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Emanuele BARBELLA (1718 - 1777)
Sei trii per due violini e violoncello - 'Hamilton Trios'
Sonata I in B flat [10:26]
Sonata II in A [09:35]
Sonata III in C [07:59]
Sonata IV in E flat [09:05]
Sonata V in G [07:23]
Sonata VI in F [10:42]
Ensemble Le Musiche da Camera (Egidio Mastrominico, Giuseppe Guida (violin), Leonardo Massa (cello), Craig Marchitelli (guitar), Pier Paolo De Martino (harpsichord))
rec. September 2002, Chiesa di S. Maria delle Periclitanti, Naples, Italy. DDD
TACTUS TC 712701 [55:13]

Experience Classicsonline

Emanuele Barbella is one of the Italian composers who was active in the period between the baroque and classical eras. One of the main composers of this period was Giuseppe Tartini, whose music is well represented on disc. In contrast most of his followers or pupils are ignored. Barbella is one of them. Three of his compositions have been recorded by the Accademia per Musica, directed by Christoph Timpe, as part of a project with music from Naples (released by Capriccio). This Tactus disc offers first recordings of trios for two violins and cello.
Emanuele Barbella was born and died in Naples, and worked there all his life. One of his teachers was Pasqualino Bini, who himself was a pupil of Tartini. He also studied for some time with Leonardo Leo, one of Naples' most prominent opera composers. He played in the Teatro Nuovo and in the royal chapel. From 1761 until his death he was a member of the orchestra at San Carlo. Since his Trios opus 1 were published in London it has been assumed that he has visited England. But the programme notes of this recording give another explanation.
This Op. 1 is the collection of six trios which is performed here by the Le Musiche da Camera. The British ambassador at the Bourbon court, William Hamilton, an avid music lover, was Barbella's greatest protector, and it is probably through his intercession that these trios were printed in London in 1772. They are also dedicated to him, which is the reason they are called 'Hamilton Trios' on the front page of the booklet.
The scoring of these trios makes them typical products of the transitional period between baroque and classical. The time of the basso continuo was coming to an end, and more and more music was published with a part for cello rather than basso continuo. That is also the case here. Although a performance with a cello alone is probably not impossible, the score itself suggests the participation of a harpsichord. The cello part contains figures, referring to the basso continuo practice. In addition several times the indication tasto solo appears in the cello part. It is therefore a logical decision of the interpreters to use a harpsichord.
Barbella's music found wide dissemination throughout Europe; some of his works were not only printed in London, but also in Paris. This is at odds with what is often written: he was appreciated but not considered a really great master. Charles Burney became his personal friend, and although he had many nice things to say about Barbella he also complained about a lack of variety and a "drowsiness of tone". There is no lack of variety in the trios on this disc, though. In fact, these pieces are most entertaining, and some are not without expression either. There are even quite theatrical moments now and then.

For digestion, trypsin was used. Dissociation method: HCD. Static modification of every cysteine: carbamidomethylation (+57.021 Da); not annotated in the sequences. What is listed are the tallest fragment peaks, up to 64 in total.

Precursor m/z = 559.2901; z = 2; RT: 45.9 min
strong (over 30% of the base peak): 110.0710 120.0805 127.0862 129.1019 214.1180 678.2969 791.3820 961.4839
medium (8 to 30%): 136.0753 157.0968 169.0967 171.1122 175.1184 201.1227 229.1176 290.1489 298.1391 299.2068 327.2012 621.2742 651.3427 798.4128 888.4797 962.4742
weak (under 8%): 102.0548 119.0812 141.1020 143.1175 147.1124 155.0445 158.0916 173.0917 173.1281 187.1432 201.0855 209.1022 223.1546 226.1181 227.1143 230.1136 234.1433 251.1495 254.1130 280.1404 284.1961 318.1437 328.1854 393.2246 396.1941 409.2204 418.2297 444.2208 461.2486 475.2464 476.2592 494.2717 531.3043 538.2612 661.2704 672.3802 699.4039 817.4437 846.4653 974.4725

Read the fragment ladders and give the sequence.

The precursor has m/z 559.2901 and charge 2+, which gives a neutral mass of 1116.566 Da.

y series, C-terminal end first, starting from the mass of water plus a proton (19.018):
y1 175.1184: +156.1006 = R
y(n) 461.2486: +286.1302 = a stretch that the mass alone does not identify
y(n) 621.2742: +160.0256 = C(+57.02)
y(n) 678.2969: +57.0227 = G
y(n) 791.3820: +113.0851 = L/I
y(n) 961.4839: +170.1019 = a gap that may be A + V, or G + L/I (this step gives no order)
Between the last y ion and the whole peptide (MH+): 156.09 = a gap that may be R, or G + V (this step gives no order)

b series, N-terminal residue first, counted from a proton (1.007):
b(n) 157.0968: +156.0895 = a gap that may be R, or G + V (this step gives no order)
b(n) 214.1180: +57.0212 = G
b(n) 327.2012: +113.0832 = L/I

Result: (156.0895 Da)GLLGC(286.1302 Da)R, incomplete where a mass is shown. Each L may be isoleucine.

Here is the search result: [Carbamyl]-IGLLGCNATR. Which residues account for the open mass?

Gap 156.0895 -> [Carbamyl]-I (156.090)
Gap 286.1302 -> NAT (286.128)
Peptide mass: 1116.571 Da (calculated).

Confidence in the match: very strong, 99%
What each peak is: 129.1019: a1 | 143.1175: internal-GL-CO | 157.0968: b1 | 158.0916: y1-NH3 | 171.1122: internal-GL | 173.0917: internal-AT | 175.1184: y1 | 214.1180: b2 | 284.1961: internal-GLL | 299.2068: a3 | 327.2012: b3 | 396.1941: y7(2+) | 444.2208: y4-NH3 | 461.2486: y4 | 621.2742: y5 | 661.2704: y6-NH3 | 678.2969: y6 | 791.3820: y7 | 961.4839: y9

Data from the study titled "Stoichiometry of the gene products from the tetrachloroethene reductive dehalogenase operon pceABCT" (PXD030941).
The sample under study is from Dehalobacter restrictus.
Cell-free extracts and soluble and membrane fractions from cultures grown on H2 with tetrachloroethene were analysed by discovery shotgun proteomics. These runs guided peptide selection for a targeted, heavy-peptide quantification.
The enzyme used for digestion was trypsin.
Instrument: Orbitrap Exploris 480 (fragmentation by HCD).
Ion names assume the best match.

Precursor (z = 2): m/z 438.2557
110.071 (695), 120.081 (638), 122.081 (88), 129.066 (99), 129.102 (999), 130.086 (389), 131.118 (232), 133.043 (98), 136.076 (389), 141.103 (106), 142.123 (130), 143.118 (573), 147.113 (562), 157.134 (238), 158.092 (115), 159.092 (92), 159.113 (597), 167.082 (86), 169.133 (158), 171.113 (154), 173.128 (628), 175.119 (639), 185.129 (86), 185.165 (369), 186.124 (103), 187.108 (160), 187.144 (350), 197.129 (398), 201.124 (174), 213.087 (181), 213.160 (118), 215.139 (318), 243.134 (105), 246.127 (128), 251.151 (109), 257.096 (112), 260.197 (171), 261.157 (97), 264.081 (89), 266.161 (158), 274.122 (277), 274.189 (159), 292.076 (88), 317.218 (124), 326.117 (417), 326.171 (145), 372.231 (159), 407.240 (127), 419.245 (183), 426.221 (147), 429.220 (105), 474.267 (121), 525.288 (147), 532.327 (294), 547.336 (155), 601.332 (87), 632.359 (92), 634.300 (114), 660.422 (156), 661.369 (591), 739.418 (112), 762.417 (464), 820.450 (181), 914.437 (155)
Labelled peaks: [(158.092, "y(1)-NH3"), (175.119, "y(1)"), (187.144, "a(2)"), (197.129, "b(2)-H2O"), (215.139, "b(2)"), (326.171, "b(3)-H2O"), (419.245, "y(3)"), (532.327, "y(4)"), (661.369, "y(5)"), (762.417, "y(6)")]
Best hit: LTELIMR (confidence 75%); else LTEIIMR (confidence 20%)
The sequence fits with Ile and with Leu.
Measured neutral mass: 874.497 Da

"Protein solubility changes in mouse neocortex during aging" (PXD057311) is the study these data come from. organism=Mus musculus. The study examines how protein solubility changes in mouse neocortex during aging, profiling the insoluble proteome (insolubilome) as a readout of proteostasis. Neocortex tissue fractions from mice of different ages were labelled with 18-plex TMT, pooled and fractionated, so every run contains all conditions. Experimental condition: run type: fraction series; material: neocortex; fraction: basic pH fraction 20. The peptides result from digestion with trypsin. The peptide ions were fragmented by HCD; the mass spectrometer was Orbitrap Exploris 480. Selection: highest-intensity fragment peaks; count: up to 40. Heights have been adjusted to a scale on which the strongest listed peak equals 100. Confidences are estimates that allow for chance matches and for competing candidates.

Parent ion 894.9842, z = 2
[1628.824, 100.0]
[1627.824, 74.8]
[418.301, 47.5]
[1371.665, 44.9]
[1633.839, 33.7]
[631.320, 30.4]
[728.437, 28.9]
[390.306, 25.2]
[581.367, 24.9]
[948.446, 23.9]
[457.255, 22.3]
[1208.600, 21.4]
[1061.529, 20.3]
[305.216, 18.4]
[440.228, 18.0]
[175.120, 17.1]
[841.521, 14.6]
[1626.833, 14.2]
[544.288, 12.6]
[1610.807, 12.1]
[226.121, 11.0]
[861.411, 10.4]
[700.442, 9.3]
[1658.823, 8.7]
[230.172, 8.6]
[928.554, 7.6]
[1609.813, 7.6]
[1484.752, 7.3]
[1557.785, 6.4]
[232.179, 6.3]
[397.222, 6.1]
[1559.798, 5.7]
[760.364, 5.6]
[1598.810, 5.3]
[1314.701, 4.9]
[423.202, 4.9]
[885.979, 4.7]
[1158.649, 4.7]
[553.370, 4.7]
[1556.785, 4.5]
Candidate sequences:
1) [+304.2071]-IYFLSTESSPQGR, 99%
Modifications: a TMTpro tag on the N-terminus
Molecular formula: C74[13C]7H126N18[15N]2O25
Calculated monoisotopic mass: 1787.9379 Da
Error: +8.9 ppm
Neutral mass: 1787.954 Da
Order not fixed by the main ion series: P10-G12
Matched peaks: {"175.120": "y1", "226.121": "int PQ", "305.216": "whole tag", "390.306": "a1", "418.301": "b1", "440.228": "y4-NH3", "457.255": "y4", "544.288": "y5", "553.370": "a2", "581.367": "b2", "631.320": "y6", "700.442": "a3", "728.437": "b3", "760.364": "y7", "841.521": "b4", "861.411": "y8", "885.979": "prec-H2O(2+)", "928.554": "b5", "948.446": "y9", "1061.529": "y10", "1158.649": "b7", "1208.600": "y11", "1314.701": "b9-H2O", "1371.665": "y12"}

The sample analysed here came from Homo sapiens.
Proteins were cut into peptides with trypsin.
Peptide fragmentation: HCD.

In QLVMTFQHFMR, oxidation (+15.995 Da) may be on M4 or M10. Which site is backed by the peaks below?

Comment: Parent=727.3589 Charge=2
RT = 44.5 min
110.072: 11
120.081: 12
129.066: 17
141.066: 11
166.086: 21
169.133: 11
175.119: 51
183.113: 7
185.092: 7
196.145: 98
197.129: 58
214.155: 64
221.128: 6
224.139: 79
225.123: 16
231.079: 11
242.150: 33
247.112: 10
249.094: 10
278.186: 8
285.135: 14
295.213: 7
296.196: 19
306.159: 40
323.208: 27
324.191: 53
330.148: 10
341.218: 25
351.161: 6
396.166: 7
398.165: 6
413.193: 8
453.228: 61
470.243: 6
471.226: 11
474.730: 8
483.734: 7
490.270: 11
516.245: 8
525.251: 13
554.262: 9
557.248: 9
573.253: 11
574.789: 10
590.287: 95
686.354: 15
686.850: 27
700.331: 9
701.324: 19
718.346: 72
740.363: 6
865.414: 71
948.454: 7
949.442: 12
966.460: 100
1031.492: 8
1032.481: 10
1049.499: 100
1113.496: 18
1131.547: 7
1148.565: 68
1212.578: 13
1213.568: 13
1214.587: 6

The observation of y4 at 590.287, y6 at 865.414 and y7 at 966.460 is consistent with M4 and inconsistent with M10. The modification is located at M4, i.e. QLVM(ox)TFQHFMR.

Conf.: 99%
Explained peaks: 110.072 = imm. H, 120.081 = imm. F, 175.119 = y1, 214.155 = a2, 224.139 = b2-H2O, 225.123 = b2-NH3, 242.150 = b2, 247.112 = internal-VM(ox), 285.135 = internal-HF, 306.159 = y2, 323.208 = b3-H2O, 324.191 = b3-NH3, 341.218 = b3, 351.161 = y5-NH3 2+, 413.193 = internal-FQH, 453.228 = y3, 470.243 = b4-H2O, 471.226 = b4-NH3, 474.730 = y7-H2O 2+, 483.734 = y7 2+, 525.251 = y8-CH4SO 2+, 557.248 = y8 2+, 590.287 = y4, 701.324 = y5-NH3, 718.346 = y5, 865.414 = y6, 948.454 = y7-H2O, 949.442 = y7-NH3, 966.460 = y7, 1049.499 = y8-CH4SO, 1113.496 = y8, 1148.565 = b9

All the trios - or ‘sonatas’, as they are apparently called in the print - are in three movements, usually in the order fast-slow-fast. The exception is the Sonata V in G, which begins with 'larghetto - molto andantino', continues with 'non tanto allegro' and closes with another 'andantino'. The two violins dominate these trios, sometimes imitating each other, then playing in parallel motion. The first violin usually takes the lead. The cello part - here performed with cello, baroque guitar and harpsichord - provides harmonic support. Now and then the bass has a more or less concertante role. The cello part also contains passages with drum basses, in particular in the last movements, which - with the exception of the Sonata V - always take the form of a rondo.
The first movements are by far the longest, except, again, in the fifth sonata. They also contain the most original material, as well as the most expressive passages. Examples are the closing episode of the allegro of Sonata III, several passages in the allegretto of Sonata IV and in the first movement of Sonata VI. The performers effectively emphasize them by slowing down the tempo. The second movement of Sonata V is quite theatrical.
These sonatas make pleasant listening; not least because of their infectious rhythms. These are very well exposed by the ensemble, for instance through dynamic accents at the good notes within every bar. But it is also due to the drive of the players of the cello, the guitar and the harpsichord. Together they realise often truly swinging performances.
The playing isn't always as polished as we are used to hear from more renowned ensembles and now and then the intonation is less than perfect. But these are only minor blots on a most enjoyable disc which shows that Emanuele Barbella was a very good composer and fully deserving of the attention Le Musiche da Camera have given him.
Johan van Veen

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